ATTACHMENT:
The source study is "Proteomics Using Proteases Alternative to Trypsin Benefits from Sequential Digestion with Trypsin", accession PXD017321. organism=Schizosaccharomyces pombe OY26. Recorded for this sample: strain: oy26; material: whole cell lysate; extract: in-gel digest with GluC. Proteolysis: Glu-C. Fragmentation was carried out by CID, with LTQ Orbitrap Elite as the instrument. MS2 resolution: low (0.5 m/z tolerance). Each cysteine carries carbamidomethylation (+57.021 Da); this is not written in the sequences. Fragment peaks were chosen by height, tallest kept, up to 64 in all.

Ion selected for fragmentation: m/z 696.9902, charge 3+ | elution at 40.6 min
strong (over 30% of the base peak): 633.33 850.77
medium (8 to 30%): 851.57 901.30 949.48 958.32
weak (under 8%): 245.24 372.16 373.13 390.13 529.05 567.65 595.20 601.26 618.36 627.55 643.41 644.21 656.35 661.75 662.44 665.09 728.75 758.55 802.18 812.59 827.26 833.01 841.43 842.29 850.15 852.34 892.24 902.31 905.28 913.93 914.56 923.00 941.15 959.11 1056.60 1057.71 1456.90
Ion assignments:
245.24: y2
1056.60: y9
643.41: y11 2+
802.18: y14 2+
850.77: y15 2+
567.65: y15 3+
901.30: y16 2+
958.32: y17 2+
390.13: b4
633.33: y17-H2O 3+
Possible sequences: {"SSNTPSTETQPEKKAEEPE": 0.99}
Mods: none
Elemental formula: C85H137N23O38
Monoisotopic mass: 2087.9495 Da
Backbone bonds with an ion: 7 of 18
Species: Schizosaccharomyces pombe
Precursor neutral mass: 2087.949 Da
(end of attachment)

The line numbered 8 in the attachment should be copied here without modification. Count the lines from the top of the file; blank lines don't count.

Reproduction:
1056.60: y9